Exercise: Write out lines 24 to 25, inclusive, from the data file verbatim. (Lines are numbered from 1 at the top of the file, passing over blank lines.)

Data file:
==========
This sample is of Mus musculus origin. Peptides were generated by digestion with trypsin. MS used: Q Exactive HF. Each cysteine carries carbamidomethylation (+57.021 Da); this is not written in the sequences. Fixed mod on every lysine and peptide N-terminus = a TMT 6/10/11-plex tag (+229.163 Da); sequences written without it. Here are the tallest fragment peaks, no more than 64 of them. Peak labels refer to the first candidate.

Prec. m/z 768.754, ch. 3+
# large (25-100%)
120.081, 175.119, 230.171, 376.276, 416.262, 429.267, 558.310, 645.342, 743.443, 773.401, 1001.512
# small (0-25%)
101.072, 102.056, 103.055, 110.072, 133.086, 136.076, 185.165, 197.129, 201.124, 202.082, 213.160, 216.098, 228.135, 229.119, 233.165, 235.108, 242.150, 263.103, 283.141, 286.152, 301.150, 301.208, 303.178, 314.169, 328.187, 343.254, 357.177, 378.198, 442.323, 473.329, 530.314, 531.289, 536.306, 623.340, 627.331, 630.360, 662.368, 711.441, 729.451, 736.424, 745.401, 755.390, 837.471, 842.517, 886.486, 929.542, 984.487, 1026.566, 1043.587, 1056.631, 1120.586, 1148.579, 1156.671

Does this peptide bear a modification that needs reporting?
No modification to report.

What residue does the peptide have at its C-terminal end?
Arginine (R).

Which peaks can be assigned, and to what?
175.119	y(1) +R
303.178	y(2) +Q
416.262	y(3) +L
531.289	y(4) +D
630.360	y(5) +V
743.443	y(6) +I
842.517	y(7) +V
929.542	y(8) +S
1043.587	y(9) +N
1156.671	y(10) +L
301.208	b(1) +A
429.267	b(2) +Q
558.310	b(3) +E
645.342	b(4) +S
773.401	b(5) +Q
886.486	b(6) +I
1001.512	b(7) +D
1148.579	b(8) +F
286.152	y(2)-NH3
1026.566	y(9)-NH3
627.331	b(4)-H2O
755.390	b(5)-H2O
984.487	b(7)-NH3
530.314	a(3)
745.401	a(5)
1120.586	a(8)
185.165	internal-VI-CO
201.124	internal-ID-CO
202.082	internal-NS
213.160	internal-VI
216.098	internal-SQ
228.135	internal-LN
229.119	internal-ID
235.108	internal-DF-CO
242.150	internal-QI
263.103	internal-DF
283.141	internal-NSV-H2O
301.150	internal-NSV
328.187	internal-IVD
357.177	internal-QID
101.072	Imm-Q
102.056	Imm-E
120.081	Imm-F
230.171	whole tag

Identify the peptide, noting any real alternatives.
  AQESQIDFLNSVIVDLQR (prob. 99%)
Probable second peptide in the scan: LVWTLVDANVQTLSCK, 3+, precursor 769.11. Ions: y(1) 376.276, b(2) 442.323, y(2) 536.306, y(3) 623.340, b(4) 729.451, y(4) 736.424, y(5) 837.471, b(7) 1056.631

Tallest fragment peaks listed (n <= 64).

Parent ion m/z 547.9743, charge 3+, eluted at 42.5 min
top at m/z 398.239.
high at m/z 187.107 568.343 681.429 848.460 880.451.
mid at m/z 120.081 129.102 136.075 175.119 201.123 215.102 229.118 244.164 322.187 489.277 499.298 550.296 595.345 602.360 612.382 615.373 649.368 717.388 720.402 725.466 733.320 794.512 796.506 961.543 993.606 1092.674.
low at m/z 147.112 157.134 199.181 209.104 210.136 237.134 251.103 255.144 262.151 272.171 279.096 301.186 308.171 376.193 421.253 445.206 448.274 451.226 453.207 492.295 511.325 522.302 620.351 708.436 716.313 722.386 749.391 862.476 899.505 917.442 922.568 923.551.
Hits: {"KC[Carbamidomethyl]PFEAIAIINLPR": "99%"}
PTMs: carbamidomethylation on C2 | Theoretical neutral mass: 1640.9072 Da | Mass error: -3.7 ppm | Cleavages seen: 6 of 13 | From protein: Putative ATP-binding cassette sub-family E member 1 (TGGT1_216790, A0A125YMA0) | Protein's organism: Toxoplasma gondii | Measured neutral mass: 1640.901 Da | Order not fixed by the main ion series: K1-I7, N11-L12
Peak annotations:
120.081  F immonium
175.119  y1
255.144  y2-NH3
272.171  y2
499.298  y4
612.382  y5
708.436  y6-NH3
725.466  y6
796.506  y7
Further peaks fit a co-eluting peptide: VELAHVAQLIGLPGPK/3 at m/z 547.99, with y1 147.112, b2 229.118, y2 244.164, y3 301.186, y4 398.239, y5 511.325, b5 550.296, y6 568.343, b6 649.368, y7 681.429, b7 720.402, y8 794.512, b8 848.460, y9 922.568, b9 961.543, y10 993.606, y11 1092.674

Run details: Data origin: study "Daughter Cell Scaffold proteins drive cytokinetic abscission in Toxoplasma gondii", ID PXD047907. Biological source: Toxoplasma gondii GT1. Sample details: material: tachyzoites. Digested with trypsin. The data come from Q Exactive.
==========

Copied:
558.310	b(3) +E
645.342	b(4) +S